Wigeon (Anas penelope)



Wigeon © Simon Booth

Wigeon © Simon Booth

Wigeon were present in winter in 177 tetrads, just over one-quarter of the county. Coward would be surprised to see these figures, and this distribution map. Until the 1940s the great majority of the country’s Wigeon was found feeding in intertidal areas, but then switched so that they now obtain most food from freshwater habitats. In 1910, Coward noted that ‘during the winter months great numbers of Wigeon frequent the estuaries, and although the bird is less common inland it frequently visits the meres’. He gave no numbers for the estuaries but mentioned 50 to 60 birds on Rostherne Mere, 11 December 1908, implying that this is a large flock there. By Bell’s time, Wigeon preferred the Mersey to the Dee, with the peak counts over 3,000 at Ince in January 1956 and February 1957, while the highest count on the Dee was 1,400 on 22 Nov 1959. It was also a regular visitor to many inland localities, among its main haunts being Rostherne, with a maximum count in the 1950s of 200 birds, Tatton (160), Combermere (370) and Doddington (150) (Bell 1962).

Wigeon come to Britain from breeding grounds in Iceland, Fennoscandia and Russia to at least 90ºE; probably many of those in Cheshire and Wirral are from Iceland (Owen & Mitchell 1988). Overwhelmingly the most important site in Britain is the Ribble Estuary, with around 80,000 birds, and there may well be interchange with the Dee and Mersey. The Mersey estuary used to be internationally important for the species but numbers have dropped rapidly from 9,150 in winter 2001/ 02 to only around 2,000 two years later, and continuing at that level during this Atlas period. In 2005/ 06 the five-year peak mean for the Mersey dropped below the 4,060 threshold for national importance. The Dee estuary maintains its nationally important status with a long-term average of around 4,700, although numbers there have fluctuated greatly, for instance from 2,464 in 2004/ 05 to 6,695 in the following winter.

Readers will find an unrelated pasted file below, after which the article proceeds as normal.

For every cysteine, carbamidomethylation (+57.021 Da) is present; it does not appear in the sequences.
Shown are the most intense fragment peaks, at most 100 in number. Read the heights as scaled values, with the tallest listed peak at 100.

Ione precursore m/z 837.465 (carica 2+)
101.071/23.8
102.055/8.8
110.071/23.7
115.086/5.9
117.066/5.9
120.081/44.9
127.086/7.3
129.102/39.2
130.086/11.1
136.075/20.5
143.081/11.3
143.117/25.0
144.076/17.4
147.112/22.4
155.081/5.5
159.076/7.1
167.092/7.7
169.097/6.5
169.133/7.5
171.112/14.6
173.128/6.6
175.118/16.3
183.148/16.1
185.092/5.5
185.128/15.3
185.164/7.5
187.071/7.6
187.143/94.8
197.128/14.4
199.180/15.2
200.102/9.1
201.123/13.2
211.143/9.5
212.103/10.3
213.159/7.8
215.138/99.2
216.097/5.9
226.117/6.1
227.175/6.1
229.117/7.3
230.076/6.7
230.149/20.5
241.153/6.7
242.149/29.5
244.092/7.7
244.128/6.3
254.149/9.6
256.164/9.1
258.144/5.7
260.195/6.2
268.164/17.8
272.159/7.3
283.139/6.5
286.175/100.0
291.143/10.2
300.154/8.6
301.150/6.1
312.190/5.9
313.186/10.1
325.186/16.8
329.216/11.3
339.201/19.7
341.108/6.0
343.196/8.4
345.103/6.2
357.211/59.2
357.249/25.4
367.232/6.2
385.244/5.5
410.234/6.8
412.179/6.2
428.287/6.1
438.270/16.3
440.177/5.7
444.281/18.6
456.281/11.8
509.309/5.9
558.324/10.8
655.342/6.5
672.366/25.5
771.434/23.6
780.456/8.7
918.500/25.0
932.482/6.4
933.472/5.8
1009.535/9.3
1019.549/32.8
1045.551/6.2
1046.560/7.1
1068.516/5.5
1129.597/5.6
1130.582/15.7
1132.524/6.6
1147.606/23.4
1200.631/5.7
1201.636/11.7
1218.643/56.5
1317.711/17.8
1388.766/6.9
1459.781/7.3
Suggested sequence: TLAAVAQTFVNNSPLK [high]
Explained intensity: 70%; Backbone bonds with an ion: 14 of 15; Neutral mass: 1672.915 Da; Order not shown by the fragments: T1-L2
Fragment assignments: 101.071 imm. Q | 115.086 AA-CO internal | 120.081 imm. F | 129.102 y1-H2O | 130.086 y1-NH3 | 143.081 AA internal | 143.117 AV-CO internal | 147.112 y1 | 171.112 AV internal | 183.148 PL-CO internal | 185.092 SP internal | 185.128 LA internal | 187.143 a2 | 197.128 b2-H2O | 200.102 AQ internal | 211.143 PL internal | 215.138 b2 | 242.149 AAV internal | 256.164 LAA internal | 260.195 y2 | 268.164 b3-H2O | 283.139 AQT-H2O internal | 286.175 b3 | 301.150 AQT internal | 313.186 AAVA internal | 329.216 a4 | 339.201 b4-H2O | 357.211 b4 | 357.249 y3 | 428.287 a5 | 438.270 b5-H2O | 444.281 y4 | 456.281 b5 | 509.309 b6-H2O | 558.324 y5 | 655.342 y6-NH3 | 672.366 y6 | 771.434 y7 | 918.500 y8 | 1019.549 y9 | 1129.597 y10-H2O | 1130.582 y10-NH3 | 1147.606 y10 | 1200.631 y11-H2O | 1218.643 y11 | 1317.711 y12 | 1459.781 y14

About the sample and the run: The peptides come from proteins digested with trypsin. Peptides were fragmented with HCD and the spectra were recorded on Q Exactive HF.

Away from the estuaries, Wigeon can be found on almost all waterbodies although they are seldom recorded on the upland waters. The largest flocks reported during this Atlas were 800 on the Dee flood meadows near Worthenbury (SJ44I); 700 at Sandbach flashes (SJ75J); 550 grazing in a field at Handley (SJ45T); and 500 loafing on Frodsham Marsh (SJ47Z). As many as 40 tetrads had flocks of 100 or more, but the median flock size across all occupied tetrads is just 35. Males usually noticeably outnumber females in these flocks, and it would be an interesting exercise to quantify that statement.

Wigeon need to forage for about 14 hours a day to maintain condition during winter, so they feed day and night (Brown & Grice 2005). They are predominantly grazers and estuarine birds feed especially on the saltmarsh, eating copious amounts of the grass Puccinellia maritima. On the Mersey estuary, in recent years they have turned to eating seeds by day, much the same as Teal, and grazing by night. At inland sites they feed on any suitable short-cropped grass in areas with an open aspect and no trees nearby, including agricultural grassland, often around marl pits and field ponds, as well as the edges of meres and other waters. As a grazing bird, Wigeons behave more like geese than other ducks, and in inland sites are often in association with flocks of Canada and Greylag Geese.

The submitted habitat codes show these preferences, although there are far more records from aquatic than grassland habitats, presumably reflecting their preference for loafing on water by day and feeding at night when fieldworkers were seldom present. The inland habitats recorded include 11 records of wet semi-natural grassland (water-meadow/ grazing marsh or reed swamp) and 14 on agricultural improved grassland, with birds on any size of standing water: 10 on ponds smaller than 50 m2, 43 on small water-bodies, 76 on lakes, reservoirs and sandpits. Only four records came from linear watercourses, with only small numbers apart from on the upper river Mersey.

Sponsored by Dr Bill Bellamy